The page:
- Foreign-currency debt rating is lowered to BB from BB+
- S&P has negative outlook on Brazil sovereign credit rating
Brazil’s debt rating was cut deeper into junk territory by Standard & Poor’s, which cited fiscal and political challenges for Latin America’s largest economy.
The long-term foreign-currency rating was reduced one level to BB with a negative outlook, S&P said in a statement Wednesday. The new level, two steps below investment grade, puts Brazil on par with countries including Bolivia, Paraguay and Guatemala. Petroleo Brasileiro SA, the battered state-run oil giant, had its rating cut two notches to B+, four below investment grade, S&P said in a separate report.
Brazil is in the midst of its worst recession in more than a century after a tumble in commodities and a slowdown in China, the country’s biggest trading partner, sapped revenue from exports including oil, iron ore and soybeans. The real has tumbled almost 30 percent in the past year, the worst performance among major currencies worldwide, after the country lost its investment-grade rating last year amid a record budget deficit and political turmoil that has hampered efforts to make fiscal adjustments.
“The political and economic challenges Brazil faces remain considerable,” S&P said in the statement. “We now expect a more prolonged adjustment process with a slower correction in fiscal policy, as well as another year of steep economic contraction.”
The Ibovespa stock gauge and the real pared gains after S&P’s announcement.
Brazil lost its investment-grade rating from S&P in September, and Fitch Ratings cut it into junk territory in December, with a negative outlook. In December, Moody’s Investors Service put the country’s Baa3 rating, the last level of investment grade, on review for a cut.
"The main message is that ratings agencies do not want to give anymore the benefit of the doubt to Latin America," Juan Carlos Rodado, director of Latin America research at Natixis North America, said in an interview from New York. "The other agencies will follow of course. The only glimpse of hope is political change."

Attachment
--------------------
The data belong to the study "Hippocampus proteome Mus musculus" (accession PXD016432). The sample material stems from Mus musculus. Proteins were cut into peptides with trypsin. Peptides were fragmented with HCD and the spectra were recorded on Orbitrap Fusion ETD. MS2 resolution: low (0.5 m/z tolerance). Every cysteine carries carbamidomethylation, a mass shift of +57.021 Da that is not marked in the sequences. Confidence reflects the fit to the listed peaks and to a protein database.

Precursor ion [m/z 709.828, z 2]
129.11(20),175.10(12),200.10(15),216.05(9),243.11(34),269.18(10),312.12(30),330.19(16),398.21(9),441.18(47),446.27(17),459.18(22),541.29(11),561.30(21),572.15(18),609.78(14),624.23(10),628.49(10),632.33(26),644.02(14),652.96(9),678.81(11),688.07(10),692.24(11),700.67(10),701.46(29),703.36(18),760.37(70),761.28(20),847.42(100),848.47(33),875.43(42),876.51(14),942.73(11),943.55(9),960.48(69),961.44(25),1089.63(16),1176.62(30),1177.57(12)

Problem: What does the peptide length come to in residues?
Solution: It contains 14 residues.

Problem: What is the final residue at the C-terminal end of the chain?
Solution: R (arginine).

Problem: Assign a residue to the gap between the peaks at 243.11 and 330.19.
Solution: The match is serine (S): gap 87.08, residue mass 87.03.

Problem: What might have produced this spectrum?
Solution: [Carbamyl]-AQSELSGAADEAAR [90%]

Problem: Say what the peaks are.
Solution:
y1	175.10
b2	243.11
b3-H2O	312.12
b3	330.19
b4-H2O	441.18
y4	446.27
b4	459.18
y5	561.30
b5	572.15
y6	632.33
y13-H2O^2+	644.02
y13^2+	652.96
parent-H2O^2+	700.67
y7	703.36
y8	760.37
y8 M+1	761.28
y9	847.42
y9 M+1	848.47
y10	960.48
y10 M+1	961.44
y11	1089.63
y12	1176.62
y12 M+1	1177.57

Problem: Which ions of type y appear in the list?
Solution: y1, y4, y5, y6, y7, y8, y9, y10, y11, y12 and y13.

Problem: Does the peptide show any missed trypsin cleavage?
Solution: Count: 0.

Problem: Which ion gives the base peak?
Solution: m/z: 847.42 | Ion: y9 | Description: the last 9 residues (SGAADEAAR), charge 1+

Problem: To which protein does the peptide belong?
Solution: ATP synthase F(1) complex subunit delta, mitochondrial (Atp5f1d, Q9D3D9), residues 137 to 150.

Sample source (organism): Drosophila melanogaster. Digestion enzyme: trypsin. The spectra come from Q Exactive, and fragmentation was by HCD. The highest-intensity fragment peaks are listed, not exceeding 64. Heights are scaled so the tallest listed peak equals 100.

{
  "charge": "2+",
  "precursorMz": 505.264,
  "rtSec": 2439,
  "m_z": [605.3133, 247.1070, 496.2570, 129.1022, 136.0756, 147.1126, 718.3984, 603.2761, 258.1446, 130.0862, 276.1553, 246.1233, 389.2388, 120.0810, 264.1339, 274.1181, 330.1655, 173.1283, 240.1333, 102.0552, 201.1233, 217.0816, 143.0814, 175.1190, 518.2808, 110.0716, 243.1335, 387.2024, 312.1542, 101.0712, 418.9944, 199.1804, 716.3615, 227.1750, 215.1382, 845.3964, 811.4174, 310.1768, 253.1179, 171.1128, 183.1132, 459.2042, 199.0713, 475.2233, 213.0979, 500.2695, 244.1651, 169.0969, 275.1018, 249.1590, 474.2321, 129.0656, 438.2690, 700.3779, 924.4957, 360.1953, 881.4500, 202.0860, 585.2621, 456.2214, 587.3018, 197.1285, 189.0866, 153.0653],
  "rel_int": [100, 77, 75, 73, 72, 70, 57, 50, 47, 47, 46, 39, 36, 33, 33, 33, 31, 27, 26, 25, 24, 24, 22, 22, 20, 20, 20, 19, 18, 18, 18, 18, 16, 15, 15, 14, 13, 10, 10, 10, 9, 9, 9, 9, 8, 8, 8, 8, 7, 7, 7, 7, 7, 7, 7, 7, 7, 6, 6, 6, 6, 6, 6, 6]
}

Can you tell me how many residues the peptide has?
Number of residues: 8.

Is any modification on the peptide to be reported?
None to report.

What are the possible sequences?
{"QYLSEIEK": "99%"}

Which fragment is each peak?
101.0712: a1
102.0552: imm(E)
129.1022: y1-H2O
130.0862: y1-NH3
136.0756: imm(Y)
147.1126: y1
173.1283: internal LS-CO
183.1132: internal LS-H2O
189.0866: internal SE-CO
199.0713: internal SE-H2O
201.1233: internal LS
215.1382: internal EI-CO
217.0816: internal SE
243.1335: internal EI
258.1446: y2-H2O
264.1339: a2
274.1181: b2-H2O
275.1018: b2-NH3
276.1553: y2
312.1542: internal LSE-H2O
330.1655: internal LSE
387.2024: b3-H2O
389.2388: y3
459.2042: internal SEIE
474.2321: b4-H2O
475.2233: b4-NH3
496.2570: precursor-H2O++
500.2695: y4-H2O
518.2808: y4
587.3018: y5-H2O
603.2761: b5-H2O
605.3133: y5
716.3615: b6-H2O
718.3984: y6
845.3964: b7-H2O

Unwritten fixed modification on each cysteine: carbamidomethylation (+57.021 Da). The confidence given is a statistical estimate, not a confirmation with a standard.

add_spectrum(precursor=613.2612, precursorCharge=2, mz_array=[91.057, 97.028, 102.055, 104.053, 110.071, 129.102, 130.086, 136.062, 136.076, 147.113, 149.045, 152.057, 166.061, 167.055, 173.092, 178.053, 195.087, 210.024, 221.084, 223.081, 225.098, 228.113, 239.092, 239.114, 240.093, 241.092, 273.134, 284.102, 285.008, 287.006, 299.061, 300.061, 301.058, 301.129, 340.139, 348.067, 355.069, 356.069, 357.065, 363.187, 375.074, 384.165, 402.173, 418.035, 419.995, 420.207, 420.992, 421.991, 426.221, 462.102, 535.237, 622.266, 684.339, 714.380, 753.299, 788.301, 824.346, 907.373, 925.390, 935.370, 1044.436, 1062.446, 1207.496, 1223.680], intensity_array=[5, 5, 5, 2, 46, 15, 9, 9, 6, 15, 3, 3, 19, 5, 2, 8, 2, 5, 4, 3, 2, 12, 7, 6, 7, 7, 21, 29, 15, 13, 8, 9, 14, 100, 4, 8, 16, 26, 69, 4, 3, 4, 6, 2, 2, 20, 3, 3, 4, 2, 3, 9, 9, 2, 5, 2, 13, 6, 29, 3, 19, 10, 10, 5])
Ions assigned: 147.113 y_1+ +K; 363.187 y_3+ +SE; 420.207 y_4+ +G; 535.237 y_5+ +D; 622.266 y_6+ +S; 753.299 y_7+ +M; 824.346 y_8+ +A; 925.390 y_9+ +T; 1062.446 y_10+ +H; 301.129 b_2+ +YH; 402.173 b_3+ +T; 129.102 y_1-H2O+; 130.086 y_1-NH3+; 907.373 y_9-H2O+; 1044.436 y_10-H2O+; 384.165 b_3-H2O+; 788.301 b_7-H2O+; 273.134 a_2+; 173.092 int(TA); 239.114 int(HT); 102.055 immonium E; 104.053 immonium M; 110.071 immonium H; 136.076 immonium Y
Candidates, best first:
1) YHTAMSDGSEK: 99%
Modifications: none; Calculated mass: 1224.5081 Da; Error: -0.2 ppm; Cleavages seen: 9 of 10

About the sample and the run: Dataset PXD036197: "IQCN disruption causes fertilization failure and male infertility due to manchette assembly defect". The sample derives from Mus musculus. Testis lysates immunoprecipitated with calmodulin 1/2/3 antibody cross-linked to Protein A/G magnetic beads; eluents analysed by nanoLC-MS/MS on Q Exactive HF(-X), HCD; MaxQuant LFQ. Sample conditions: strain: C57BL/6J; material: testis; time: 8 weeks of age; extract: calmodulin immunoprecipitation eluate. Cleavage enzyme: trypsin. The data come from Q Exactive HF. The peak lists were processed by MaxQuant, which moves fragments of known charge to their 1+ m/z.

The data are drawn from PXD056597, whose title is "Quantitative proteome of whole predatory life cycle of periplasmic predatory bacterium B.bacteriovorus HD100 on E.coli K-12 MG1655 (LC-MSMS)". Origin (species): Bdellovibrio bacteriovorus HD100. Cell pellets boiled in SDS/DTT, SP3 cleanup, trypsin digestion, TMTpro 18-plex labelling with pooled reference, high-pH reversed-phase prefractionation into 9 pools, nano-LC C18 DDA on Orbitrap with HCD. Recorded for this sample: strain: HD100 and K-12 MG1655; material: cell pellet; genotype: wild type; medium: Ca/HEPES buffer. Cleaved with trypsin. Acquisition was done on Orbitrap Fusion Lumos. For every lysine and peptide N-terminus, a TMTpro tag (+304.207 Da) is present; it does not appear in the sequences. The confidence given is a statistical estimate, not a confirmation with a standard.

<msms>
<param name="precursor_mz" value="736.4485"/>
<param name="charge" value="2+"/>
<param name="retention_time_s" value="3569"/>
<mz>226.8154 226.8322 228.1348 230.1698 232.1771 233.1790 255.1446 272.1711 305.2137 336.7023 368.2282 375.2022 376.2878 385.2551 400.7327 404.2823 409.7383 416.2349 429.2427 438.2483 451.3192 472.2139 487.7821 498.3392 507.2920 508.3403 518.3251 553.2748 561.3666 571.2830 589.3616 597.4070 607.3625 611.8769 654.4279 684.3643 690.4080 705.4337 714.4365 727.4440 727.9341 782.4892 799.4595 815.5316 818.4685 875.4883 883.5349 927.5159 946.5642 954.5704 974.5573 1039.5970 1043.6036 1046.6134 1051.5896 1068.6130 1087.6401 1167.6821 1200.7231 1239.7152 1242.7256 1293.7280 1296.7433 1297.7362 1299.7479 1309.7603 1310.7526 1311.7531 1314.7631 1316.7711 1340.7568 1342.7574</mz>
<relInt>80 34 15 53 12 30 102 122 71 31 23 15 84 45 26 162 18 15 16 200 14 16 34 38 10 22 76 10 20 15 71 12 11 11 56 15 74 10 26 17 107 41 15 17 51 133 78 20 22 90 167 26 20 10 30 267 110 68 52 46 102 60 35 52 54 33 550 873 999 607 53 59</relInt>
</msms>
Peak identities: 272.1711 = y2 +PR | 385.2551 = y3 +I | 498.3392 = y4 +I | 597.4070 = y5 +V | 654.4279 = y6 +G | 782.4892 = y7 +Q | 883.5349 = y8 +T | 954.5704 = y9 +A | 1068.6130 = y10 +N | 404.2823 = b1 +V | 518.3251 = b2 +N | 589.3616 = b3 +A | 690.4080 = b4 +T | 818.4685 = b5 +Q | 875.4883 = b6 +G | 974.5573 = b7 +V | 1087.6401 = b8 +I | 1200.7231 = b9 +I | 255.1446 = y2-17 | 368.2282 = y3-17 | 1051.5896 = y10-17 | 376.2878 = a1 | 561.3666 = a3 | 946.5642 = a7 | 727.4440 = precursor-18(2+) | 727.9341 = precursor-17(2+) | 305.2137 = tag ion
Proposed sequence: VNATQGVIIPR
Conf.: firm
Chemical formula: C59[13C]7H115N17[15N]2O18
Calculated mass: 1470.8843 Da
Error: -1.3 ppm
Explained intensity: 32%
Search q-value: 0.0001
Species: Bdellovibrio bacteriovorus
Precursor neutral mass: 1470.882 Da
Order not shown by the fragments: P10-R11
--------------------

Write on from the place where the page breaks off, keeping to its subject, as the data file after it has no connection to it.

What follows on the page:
President Dilma Rousseff is confronting efforts to impeach her over the way she accounted for government finances, a political drama that has kept Congress from efforts to stoke a rebound in the economy and clamp down on inflation that’s at the highest in 12 years. While the effort to oust Rousseff lost momentum as lawmakers took a more than five-week year-end recess and government supporters contested the process before the Supreme Court, the impeachment proceedings continue to dampen sentiment, S&P said.
The government has acknowledged it will fail to meet 2016 surplus target before interest payments of 0.5 percent of gross domestic product and will propose a flexible fiscal goal to Congress, according to two members of the government’s economic team, who asked not to be identified because the matter isn’t public.
"We perceive less certainty within the president’s cabinet on fiscal policy," S&P said. "Despite government plans to table structural reform, such as on pensions, we expect the political environment after the conclusion of the impeachment process to also limit the viability of reforms -- regardless of who is president."